The first pediatric visit we ever went to was for my sons first check up after he was born. We got the lecture about germs, keeping your dogs away from the baby because they might mistake it for food and eat it, breastfeeding is the only way to feed your baby on earth so don’t fail, you know – regular stuff.
After having our second baby, I went to the pediatrician and got the same lecture. Half way through, I tried to cut the doctor off to explain that I had been a mom for 14 months now so I totally got this – “don’t let the dog eat the baby, use the 5 sec rule for all things that touch the ground (germs build immune systems), and I was a failure because I didn’t breastfeed”.
He continued anyway and I realized – I loathe going to the pediatrician and I am not even the one getting examined or poked with needles.
This is because every time they run down the list of questions, instead of being honest and proud of myself as a mother – I lie.
They are small things. Things that really aren’t going to make or break my children. I still lie because I cannot sit through a lengthy lecture about the risks I am taking as a parent.
I will not really be listening because I will be running through the list of things on our to do list in my head. We have groceries to pick up, dry cleaning to drop off, endless amounts of laundry to wash, fold, and put away, pets to feed, coffee to drink, snacks to throw all over the backseat after crying that we want snacks, dinner to think about making before calling to order a pizza, and a couch to sit on and sulk after we realize that we did not end up accomplishing HALF of our list.
The pediatricians mean well, I get that. I just do not feel as though I need to be talked down to about the decisions I make for us to survive some days.
Screen time. Every visit the pediatrician says “and no more than two hours a day of screen time? oh my, I mean even two hours is kind of a lot” and I say, “oh no, of course not – he hardly watches screens” and in my head I’m thinking “only when he eats breakfast, while we’re waiting in a long line, during rainy days after we’ve done every activity we can..” BUT I will not say that out loud. I will absolutely tell that to my MOMS Club moms and all my friends with kids, because they get it. Sometimes the television, iPad, tablet, cellphone, etc. is the only way you get anything done in a day. Power on screen time moms. I got your back.
Sugar. I am always asked if I limit sugar intake to basically none – no juice, no sweets, no gummy snacks, basically nothing but oats and grains. I say “oh, no we don’t really eat sweets” when in reality I eat dessert after almost every meal – including breakfast. My daughter drinks apple juice daily (and not the watered down kind) because it is the only way to keep her belly regular outside of giving her the Miralax THIS pediatrician recommended. I also do not mention that I more than likely had to bribe them with Dum Dum’s to get them to stop screaming in the car on the way here.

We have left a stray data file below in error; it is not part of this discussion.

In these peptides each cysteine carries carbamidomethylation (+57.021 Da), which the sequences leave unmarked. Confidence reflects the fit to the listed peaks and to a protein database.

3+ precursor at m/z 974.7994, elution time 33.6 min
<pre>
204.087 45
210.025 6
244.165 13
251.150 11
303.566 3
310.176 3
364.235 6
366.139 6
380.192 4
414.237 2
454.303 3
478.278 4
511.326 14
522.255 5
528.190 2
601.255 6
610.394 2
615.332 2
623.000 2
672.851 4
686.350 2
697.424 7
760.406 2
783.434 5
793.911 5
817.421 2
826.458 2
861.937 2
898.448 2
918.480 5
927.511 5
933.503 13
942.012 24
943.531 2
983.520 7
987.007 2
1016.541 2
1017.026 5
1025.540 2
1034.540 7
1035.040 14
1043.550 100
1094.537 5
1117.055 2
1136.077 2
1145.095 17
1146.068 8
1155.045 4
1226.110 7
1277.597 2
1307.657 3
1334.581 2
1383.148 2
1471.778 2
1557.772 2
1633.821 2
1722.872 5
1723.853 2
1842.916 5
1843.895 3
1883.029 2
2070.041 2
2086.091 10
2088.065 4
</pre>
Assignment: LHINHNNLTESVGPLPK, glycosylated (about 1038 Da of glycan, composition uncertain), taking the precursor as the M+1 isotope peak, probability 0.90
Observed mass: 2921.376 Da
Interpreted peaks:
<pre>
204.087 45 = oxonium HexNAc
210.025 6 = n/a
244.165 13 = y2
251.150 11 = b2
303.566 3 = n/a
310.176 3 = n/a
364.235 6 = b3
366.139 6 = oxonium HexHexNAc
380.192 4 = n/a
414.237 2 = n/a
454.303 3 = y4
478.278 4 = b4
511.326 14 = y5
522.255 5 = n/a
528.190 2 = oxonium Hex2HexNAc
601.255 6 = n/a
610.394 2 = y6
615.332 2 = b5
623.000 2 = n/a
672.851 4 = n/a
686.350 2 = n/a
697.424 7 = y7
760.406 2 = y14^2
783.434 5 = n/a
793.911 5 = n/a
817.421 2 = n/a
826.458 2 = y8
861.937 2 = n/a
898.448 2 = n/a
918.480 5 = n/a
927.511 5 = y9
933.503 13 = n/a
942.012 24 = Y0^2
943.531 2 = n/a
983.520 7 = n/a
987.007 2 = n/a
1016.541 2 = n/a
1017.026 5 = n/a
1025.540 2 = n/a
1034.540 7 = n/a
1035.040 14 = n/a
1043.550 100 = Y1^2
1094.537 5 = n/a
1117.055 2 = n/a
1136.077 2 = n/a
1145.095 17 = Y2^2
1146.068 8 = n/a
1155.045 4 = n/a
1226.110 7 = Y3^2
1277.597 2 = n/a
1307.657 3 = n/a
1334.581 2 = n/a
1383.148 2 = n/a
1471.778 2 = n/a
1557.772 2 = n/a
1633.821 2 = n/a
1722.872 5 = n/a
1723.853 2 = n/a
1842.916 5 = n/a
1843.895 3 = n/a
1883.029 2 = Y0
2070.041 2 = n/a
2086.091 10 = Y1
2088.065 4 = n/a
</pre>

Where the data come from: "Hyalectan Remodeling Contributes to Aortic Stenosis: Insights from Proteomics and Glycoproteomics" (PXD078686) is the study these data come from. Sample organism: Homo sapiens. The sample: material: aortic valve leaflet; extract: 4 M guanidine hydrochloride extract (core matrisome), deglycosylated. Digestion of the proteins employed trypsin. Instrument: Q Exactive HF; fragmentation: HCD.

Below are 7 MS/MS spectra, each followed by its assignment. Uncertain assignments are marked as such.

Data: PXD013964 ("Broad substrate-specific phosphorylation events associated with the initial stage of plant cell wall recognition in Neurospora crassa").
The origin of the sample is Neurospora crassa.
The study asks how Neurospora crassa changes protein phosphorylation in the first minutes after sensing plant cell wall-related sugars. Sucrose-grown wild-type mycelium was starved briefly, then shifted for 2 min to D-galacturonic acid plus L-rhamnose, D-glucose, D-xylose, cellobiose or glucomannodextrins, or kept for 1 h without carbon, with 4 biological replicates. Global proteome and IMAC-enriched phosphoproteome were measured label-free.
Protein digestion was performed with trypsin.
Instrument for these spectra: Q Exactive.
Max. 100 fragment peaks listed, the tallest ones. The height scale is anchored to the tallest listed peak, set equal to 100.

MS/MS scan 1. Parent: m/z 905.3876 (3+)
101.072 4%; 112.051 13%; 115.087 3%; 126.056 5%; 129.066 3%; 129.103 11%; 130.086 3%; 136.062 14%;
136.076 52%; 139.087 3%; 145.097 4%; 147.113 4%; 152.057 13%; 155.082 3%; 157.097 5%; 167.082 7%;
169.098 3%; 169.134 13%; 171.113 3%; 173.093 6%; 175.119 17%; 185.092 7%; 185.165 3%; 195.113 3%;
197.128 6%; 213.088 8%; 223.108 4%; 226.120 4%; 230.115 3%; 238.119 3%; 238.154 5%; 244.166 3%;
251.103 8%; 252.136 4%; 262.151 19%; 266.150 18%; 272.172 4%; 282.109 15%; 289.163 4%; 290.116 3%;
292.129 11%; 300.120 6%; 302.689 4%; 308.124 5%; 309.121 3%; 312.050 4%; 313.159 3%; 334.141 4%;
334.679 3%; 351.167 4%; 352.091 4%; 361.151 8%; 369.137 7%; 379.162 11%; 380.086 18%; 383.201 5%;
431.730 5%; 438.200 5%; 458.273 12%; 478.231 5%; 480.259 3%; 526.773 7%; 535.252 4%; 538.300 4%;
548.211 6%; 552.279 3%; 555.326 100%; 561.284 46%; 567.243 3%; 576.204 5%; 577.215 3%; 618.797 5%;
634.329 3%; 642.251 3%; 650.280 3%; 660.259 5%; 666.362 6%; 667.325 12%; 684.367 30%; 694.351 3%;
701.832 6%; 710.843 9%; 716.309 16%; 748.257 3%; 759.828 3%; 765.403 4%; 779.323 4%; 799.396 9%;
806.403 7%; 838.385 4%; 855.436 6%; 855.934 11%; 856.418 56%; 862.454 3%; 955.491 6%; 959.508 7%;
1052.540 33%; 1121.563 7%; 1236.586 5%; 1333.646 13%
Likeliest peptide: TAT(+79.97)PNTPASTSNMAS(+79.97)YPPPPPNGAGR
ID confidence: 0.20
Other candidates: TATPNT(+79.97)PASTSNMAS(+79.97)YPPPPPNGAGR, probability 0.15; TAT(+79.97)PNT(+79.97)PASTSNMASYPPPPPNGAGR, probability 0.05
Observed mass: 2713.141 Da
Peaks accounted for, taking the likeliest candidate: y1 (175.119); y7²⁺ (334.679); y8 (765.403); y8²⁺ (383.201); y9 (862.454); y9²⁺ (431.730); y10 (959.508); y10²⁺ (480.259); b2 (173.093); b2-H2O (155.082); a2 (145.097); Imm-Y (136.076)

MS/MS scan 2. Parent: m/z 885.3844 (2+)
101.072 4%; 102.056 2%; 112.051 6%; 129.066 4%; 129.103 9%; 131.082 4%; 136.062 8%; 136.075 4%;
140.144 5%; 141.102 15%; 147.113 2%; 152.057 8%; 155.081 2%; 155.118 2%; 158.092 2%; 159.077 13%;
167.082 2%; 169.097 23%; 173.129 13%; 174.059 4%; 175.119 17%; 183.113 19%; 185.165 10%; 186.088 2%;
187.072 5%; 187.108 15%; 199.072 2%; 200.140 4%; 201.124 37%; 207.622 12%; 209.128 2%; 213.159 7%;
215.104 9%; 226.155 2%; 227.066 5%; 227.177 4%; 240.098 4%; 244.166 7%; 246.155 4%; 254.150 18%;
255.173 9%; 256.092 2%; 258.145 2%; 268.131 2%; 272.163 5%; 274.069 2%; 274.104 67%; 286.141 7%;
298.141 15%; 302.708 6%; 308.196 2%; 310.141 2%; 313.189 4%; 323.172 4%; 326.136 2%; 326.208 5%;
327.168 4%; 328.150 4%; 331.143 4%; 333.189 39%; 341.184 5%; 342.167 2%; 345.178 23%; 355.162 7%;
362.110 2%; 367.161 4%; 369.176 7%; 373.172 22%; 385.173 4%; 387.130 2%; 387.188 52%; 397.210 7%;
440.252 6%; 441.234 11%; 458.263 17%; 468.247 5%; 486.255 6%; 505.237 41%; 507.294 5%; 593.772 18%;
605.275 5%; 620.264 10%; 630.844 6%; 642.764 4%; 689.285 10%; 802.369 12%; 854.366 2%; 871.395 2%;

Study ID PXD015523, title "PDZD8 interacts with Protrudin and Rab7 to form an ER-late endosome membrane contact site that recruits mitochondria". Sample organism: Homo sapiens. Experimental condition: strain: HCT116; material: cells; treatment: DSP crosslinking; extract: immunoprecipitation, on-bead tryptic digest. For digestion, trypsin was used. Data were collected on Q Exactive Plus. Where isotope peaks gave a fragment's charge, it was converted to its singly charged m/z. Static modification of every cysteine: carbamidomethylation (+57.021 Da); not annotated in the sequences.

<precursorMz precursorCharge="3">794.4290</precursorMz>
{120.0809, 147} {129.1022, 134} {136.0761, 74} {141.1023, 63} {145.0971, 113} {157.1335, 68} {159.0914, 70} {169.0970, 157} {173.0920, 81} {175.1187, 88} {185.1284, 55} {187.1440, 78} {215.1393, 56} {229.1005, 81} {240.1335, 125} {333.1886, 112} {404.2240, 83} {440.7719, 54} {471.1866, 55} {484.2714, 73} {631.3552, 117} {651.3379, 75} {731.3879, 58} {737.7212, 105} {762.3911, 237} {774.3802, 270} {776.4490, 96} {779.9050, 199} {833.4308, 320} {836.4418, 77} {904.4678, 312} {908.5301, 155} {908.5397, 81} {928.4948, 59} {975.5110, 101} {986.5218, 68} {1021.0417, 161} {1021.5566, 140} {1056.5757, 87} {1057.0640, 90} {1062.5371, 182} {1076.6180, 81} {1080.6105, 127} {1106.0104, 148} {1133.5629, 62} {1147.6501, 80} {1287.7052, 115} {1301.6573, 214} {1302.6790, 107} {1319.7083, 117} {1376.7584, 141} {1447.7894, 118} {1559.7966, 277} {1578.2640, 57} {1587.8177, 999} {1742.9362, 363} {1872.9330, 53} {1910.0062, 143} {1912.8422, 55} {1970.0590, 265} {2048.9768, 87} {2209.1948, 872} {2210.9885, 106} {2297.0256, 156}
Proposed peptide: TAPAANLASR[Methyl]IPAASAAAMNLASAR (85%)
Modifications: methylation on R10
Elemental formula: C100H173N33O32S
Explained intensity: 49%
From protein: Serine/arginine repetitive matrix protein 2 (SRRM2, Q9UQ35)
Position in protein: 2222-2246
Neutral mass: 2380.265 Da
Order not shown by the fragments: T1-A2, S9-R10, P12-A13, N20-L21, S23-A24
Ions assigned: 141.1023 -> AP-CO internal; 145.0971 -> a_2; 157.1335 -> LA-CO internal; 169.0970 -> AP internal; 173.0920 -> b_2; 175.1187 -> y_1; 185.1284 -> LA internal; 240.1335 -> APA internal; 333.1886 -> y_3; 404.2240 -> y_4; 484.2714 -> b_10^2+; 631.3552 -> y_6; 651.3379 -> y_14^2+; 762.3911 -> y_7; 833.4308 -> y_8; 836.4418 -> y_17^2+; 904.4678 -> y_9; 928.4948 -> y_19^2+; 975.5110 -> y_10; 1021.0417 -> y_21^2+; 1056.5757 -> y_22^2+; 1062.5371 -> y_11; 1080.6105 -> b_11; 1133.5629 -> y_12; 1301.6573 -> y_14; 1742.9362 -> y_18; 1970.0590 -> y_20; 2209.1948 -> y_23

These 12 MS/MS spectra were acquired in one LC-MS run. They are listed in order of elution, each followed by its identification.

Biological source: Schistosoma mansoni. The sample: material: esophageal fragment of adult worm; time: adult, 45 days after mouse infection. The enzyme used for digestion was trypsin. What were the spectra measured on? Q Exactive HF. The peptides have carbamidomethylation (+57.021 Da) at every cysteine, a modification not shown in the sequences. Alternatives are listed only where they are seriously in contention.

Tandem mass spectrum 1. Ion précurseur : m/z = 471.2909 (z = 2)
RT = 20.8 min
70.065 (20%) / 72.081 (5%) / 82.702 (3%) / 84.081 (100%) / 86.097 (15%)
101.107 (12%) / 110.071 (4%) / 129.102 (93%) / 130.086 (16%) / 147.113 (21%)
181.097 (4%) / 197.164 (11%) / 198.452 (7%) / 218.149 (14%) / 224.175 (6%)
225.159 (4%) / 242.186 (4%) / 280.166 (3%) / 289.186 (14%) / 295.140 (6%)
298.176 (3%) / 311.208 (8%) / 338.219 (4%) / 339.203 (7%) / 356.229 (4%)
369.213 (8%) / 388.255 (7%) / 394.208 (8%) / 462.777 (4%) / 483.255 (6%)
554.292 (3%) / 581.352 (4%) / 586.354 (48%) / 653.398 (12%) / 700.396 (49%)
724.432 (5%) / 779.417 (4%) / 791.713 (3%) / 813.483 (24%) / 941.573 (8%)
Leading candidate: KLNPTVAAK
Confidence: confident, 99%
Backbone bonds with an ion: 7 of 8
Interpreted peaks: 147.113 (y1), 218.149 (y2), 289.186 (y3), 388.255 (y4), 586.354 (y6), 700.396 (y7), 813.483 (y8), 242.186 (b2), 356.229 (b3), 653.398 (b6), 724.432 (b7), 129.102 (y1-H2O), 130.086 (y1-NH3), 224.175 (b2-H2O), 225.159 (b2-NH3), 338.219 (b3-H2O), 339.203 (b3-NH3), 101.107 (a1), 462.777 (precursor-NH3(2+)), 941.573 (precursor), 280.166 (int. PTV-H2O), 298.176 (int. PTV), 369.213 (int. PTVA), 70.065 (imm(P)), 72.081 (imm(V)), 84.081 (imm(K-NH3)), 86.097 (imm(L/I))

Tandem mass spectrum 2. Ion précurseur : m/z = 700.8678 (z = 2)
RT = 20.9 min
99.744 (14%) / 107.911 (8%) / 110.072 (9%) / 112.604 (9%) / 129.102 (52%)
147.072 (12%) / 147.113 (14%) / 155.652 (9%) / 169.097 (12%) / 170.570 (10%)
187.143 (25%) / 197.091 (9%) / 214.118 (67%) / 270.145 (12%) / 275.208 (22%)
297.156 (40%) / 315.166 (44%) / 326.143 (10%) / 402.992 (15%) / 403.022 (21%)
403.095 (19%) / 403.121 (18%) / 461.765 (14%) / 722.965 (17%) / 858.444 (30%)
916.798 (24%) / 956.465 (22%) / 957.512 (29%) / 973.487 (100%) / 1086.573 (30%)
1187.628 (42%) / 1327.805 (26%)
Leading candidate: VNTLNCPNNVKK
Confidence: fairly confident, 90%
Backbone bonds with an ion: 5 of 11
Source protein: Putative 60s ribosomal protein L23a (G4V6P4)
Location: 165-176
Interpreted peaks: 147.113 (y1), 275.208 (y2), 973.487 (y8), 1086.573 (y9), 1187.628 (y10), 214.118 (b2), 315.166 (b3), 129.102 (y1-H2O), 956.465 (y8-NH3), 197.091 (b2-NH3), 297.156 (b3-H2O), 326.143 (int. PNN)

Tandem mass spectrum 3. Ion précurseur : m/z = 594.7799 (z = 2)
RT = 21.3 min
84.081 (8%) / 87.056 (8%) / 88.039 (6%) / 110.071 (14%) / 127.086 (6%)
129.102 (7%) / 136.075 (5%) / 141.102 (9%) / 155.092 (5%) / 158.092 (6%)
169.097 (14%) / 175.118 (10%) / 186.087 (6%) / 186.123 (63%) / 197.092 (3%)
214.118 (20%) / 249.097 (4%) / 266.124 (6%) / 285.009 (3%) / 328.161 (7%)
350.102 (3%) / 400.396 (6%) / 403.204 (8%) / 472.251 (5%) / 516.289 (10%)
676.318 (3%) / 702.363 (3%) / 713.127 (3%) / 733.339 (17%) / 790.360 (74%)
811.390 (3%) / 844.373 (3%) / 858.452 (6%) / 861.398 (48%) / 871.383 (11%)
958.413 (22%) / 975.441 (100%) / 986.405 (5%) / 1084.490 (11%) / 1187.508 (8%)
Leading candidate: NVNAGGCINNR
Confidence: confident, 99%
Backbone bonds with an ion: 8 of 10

Outside time. My kids LOVE to be outside. They would play outside all day some days if I would let them. With that being said, there are days when my son out right says – I want to stay inside. I know that he gets enough time outside so when he requests that we remain indoors, he genuinely wants to stay inside and we do. The pediatrician makes it a point to ask me, every time, if we’re getting two hours a day outdoors. I do not bother to tell her, no not everyday. This is a silly one I think, but I find it unnecessary to justify that we sometimes do not go outside at all then go outside the next day for four hours.
Sleep situation. The nurse ahead of the pediatrician AND the pediatrician ask if my children sleep in their own space. I lie. Yes, they do go to sleep in their own space every night and 9 times out of 10 they wake up there too. Like any other child, sometimes there are difficult nights and sometimes, my son ends up in our bed. I do not take him back to his room when he comes tip toeing into our room, walks to my side of the bed, and taps on my shoulder so I can lift him up onto the bed. Instead I let him snuggle in and go back to sleep. She would probably have a lot to say about this. I don’t want to hear it.
Eating habits. “Do they get enough fruits? veggies? starches? proteins?” she asks. I’m thinking “uhhhh.. what is enough and HOW do you get a toddler to eat enough? They eat enough French fries, chicken nuggets, hot dogs, and mac + cheese – you know in case that is also on your questionnaire.” But seriously, if you know how to get your toddler to eat enough of the food pyramid – send some tips my way.
Carseat. Every. freaking. time. the pediatrician says “and he/she is still in a carseat?”.. well no doc, they’re riding shotgun with me like Bonnie + Clyde. What? Yes. Of course they’re still in a carseat. How else do you think I get ANYWHERE by motor vehicle without them throwing themselves out of the sunroof? I don’t lie but I do withhold information by not telling her how ridiculous of a question I think this is.
Sibling dynamic. Since having a second child, I am always asked about their relationship. “Are they getting along well?” she will say. “Yes, they’re like little best friends” but what I leave out is that the one that can talk, tells the one that cannot to stop touching his toys and when she does it anyway, he yells and she pushes/hits. I mean, that seems like a normal sibling dynamic to me. No need to discuss further.
I know our pediatricians really do mean well, I swear I know this. I just cannot listen to another lecture about how to care for a child. I have successfully kept the oldest alive and well for two years and eight months, I cannot imagine that I will struggle with the second. Like riding a bicycle.
Are you totally honest with your pediatrician? I would love to hear about it!